Another area in Kashmir which saw a dismal polling in the Valley was the political hub Srinagar. The parliamentary constituency recorded just 14 percent voting despite hundreds of youth, alleged “stone-pelters” and the political activists being put behind in state and outside state jails.

In the turmoil-hit Jammu and Kashmir, polling for the Lok Sabha is being conducted in five phases.

On 11 April, the polling for two Lok Sabha seats was held in Jammu and Kashmir. While the Jammu parliamentary constituency witnessed over 72 percent turnout, Baramulla in the Kashmir Valley only saw 35 percent voting. By the end of the day on 11 April, a Class 7th was killed in the government forces action.

Engineer Sheikh Abdul Rasheed, a former Independent MLA from north Kashmir alleged that that the boy was deliberately killed by the “opposition” parties “using agencies”.

“They (opposition) wanted Engineer to lose the election. They wanted a boycott in north Kashmir. What else than boycott can a killing ensure? Election boycott has always in favour of the opposition,” Engineer said.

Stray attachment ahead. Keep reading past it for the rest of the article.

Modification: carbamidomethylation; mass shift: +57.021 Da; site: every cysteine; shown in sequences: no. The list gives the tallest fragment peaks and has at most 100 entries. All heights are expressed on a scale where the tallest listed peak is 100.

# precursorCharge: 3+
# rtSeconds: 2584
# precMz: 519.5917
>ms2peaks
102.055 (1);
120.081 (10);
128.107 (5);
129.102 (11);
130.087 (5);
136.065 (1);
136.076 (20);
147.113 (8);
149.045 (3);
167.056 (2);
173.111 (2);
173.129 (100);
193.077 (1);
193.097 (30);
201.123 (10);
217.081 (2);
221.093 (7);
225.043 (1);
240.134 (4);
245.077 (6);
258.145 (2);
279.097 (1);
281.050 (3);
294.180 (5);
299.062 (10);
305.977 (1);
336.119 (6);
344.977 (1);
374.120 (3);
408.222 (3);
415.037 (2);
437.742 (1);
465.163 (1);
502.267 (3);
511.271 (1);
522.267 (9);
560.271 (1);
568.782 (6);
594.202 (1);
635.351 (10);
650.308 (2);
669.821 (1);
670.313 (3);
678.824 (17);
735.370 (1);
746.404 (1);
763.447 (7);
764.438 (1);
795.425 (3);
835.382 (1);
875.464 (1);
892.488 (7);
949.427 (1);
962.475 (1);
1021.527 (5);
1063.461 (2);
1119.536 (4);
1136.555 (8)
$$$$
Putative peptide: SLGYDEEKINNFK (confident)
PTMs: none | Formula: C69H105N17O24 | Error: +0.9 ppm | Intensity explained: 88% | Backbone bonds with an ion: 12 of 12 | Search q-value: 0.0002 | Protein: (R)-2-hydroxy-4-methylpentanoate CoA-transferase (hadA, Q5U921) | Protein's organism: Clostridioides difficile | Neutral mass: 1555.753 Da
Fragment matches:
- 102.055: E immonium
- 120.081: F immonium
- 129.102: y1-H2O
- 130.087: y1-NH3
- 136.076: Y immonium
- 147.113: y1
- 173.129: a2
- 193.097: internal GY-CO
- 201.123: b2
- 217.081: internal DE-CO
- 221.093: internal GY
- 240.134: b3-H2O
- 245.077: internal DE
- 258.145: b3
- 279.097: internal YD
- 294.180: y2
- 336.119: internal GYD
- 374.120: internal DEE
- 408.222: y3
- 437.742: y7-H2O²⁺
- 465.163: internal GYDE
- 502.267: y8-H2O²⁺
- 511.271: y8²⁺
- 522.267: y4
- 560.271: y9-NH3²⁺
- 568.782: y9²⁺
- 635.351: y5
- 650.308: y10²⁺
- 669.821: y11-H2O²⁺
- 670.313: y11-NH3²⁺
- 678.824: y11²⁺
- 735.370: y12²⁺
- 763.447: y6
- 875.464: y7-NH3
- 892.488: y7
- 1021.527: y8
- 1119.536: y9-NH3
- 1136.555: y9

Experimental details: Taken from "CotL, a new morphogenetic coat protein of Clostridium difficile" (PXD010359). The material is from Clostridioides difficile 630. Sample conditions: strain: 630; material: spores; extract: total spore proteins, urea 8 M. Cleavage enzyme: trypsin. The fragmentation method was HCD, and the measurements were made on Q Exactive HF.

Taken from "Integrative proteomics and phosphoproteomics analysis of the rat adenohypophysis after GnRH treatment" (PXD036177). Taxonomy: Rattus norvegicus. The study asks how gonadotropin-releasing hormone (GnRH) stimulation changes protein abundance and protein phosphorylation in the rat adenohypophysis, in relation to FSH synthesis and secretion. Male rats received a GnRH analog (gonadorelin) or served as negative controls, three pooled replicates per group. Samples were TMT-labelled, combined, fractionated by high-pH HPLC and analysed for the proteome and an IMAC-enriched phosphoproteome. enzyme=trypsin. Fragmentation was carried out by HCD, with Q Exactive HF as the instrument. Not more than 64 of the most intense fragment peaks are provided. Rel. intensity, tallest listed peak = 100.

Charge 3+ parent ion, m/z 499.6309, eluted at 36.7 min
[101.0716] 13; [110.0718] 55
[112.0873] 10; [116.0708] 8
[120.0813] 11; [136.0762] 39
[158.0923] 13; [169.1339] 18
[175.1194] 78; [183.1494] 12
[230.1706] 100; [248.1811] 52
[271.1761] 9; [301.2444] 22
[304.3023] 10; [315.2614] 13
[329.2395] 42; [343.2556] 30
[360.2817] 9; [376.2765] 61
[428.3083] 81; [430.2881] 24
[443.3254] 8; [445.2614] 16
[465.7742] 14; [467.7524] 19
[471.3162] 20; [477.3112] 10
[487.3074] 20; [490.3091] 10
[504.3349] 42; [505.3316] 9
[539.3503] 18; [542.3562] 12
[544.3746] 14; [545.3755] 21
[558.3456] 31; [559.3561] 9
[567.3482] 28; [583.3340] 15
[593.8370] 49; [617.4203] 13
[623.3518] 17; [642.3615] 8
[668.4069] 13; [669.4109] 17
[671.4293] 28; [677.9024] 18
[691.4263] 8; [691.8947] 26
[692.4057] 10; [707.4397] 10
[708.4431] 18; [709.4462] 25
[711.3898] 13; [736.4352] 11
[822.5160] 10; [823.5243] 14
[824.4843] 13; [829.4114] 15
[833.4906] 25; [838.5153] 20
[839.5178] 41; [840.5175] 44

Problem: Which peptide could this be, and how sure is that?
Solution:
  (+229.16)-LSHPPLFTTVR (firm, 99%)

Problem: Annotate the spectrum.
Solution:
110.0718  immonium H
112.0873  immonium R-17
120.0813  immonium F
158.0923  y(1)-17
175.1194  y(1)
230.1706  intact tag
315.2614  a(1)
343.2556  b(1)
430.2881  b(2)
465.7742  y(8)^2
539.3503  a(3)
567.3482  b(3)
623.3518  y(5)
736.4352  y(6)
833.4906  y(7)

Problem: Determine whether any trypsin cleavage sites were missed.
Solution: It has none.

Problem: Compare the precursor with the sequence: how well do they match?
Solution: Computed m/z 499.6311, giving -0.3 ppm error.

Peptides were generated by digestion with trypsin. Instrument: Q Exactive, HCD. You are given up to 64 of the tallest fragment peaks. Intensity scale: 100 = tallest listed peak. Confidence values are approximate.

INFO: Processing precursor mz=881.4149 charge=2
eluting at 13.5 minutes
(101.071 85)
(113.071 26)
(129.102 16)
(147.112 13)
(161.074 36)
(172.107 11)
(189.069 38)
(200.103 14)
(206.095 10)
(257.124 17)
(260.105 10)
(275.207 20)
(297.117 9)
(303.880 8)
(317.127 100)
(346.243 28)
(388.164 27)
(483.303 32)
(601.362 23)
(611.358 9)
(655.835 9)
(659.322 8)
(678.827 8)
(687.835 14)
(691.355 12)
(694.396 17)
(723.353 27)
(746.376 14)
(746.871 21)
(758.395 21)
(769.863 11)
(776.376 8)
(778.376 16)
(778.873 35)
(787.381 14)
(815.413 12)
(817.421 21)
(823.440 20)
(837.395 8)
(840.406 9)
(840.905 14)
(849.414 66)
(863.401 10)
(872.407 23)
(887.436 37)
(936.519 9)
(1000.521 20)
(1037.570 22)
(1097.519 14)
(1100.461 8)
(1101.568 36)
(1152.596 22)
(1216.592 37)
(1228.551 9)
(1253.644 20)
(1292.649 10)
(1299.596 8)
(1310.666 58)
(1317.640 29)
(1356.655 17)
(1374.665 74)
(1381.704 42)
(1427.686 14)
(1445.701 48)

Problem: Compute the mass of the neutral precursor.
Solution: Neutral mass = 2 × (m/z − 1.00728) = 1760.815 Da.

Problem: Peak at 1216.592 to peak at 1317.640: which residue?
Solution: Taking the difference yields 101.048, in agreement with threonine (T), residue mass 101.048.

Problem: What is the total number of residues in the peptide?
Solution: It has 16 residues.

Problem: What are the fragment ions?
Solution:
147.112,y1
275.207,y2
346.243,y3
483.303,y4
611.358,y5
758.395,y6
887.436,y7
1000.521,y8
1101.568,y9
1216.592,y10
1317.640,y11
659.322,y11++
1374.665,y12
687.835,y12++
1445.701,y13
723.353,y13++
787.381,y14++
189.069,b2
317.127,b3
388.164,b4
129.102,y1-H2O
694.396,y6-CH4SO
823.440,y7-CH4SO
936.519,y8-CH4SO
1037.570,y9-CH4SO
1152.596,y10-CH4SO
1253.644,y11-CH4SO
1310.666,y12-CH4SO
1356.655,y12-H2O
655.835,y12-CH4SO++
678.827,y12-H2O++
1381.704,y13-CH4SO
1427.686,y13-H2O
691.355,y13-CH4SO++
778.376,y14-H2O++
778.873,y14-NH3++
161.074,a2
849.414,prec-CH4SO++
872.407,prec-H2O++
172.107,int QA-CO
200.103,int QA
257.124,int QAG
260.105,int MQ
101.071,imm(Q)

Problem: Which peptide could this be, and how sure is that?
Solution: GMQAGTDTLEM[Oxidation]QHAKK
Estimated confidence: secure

Political analyst Gowhar Geelani has also questioned the “legitimacy” of the political process in the State of Jammu and Kashmir. He shared an interesting polling analogy.

“The Srinagar parliamentary seat, where voting took place on 18 April (phase 2), saw 90 polling booths with zero turnout. The Baramulla Lok Sabha seat (phase 1) recorded zero turnout in 17 booths. On April 23, zero voting was recorded in 65 booths in Anantnag Lok Sbaha seat. Overall, in three separate phases of elections, the Kashmir Valley witnessed zero percent polling in 172 polling stations in Baramulla, Srinagar and Anantnag,” said Geelani.